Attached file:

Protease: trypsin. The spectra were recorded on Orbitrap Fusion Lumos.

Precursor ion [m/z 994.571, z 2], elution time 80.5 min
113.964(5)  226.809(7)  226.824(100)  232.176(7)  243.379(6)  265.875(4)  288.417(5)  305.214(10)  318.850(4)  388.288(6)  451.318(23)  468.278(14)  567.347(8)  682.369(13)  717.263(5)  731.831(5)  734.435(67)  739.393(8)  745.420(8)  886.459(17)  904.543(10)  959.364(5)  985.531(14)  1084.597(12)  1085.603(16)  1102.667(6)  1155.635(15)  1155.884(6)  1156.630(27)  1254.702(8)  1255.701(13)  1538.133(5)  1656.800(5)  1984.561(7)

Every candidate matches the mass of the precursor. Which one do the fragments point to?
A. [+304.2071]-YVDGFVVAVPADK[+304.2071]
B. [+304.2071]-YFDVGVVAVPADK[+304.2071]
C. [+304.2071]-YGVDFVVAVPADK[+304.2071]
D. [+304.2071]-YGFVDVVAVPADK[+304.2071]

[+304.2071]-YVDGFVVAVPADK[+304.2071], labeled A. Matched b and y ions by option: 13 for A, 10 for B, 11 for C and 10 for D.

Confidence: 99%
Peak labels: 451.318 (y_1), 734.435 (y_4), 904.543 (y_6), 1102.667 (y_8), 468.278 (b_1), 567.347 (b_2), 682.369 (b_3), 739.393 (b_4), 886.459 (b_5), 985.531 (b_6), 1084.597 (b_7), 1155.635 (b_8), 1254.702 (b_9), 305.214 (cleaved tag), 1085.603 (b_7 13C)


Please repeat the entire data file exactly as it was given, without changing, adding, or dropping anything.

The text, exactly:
Protease: trypsin. The spectra were recorded on Orbitrap Fusion Lumos.

Precursor ion [m/z 994.571, z 2], elution time 80.5 min
113.964(5)  226.809(7)  226.824(100)  232.176(7)  243.379(6)  265.875(4)  288.417(5)  305.214(10)  318.850(4)  388.288(6)  451.318(23)  468.278(14)  567.347(8)  682.369(13)  717.263(5)  731.831(5)  734.435(67)  739.393(8)  745.420(8)  886.459(17)  904.543(10)  959.364(5)  985.531(14)  1084.597(12)  1085.603(16)  1102.667(6)  1155.635(15)  1155.884(6)  1156.630(27)  1254.702(8)  1255.701(13)  1538.133(5)  1656.800(5)  1984.561(7)

Every candidate matches the mass of the precursor. Which one do the fragments point to?
A. [+304.2071]-YVDGFVVAVPADK[+304.2071]
B. [+304.2071]-YFDVGVVAVPADK[+304.2071]
C. [+304.2071]-YGVDFVVAVPADK[+304.2071]
D. [+304.2071]-YGFVDVVAVPADK[+304.2071]

[+304.2071]-YVDGFVVAVPADK[+304.2071], labeled A. Matched b and y ions by option: 13 for A, 10 for B, 11 for C and 10 for D.

Confidence: 99%
Peak labels: 451.318 (y_1), 734.435 (y_4), 904.543 (y_6), 1102.667 (y_8), 468.278 (b_1), 567.347 (b_2), 682.369 (b_3), 739.393 (b_4), 886.459 (b_5), 985.531 (b_6), 1084.597 (b_7), 1155.635 (b_8), 1254.702 (b_9), 305.214 (cleaved tag), 1085.603 (b_7 13C)